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Norway: improving post-secondary vocational colleges and student status

The white paper Skilled workers for the future (Fagfolk for fremtiden) presented by the Norwegian Government in December 2016 contains close to 50 measures. Its purpose is to make post-secondary vocational education more attractive as a fully equivalent profession-oriented alternative to university and university college education. It will make it easier for students at post-secondary vocational colleges (ISCED level 4) to continue their education at a university college or university.

Skilled workers will play an important role in the performance of the Norwegian economy. Figures from the Confederation of Norwegian Enterprise (NHO) show that four out of ten enterprises lack employees with vocational education and report having lost business because of it. Statistics Norway (SSB) estimate that Norway will have a shortage of almost 100 000 skilled workers in 2035.

Earmarked development fund

The government’s measures include establishing a new development fund of NOK 35 million. It is important that vocational colleges are up-to-date on the needs of business and industry, so that the students receive the qualifications Norway needs in the future. The government is giving vocational colleges an opportunity to apply for funding earmarked for developing or establishing new study programmes.

Empowering vocational college students

Students at post-secondary vocational colleges have fewer rights and benefits than other students. If more people are to choose vocational education, these students must be heard and appreciated. The white paper proposes giving them a right to vote on boards and grants for student exchanges abroad. Colleges will be allowed to be part of a student welfare organisation, giving students access to accommodation and other welfare services.

Improved transitions to other study programmes
Post-secondary vocational college graduates who wish to continue studying at a university or university college often encounter obstacles. They risk being ranked lower in the admission process since this education is not awarded additional points in the same way as folk high schools and compulsory military service.

The white paper proposes that vocational college graduates are awarded additional points and will re-encourage more people to consider choosing vocational subjects and vocational education.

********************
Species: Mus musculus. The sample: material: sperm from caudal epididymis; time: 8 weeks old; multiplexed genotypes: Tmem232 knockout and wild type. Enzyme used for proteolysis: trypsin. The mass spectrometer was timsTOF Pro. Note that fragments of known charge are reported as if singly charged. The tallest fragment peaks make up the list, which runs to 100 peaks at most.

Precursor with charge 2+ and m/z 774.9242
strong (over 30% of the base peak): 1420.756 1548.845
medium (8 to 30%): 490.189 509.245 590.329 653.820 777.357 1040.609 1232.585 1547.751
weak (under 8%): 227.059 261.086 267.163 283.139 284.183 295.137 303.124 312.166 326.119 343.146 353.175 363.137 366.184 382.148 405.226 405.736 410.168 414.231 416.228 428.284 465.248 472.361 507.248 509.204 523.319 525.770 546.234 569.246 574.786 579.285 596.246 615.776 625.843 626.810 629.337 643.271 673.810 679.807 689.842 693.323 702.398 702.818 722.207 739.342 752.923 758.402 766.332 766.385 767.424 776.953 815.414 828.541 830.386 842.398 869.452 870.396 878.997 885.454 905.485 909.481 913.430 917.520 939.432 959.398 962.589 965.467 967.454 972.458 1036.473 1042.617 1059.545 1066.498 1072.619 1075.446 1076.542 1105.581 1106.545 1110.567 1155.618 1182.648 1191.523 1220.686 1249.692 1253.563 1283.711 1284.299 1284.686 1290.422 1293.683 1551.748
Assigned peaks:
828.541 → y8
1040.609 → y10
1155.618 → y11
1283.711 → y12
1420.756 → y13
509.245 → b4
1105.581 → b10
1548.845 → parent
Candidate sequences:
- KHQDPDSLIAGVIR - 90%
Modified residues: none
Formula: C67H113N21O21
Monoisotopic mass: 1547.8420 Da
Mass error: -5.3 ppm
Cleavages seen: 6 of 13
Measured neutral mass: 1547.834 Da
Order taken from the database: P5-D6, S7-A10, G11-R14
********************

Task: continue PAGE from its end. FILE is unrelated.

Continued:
The most important measures are:

  • a development fund of NOK 35 million;
  • the right to be part of a student welfare organisation;
  • better transitions to study programmes at universities and university colleges;
  • new national admission system;
  • new grant schemes for vocational education;
  • mapping and raising the competence of vocational college teachers;
  • improving knowledge about vocational education;
  • three-year vocational education in special cases.

Facts about tertiary vocational education:

  • there are 94 vocational colleges across the country with just over 15 000 students;
  • tertiary vocational education is a higher form of vocational education and an alternative to university and university college education;
  • programmes are short and profession-oriented (six months to two years). They often build on craft certificates/journeyman's certificates or work experience, but also on the higher education entrance qualification;
  • vocational colleges offer a wide range of subjects, with technical subjects and health and social studies having the most students.

More information (in Norwegian only):

Report No 9 (2016-17) to the Storting, Fagfolk for fremtiden – Fagskoleutdanning

Confederation of Norwegian Enterprise (NHO)

Ministry of Education and Research Statistics Norway (SSB) 2014, 2015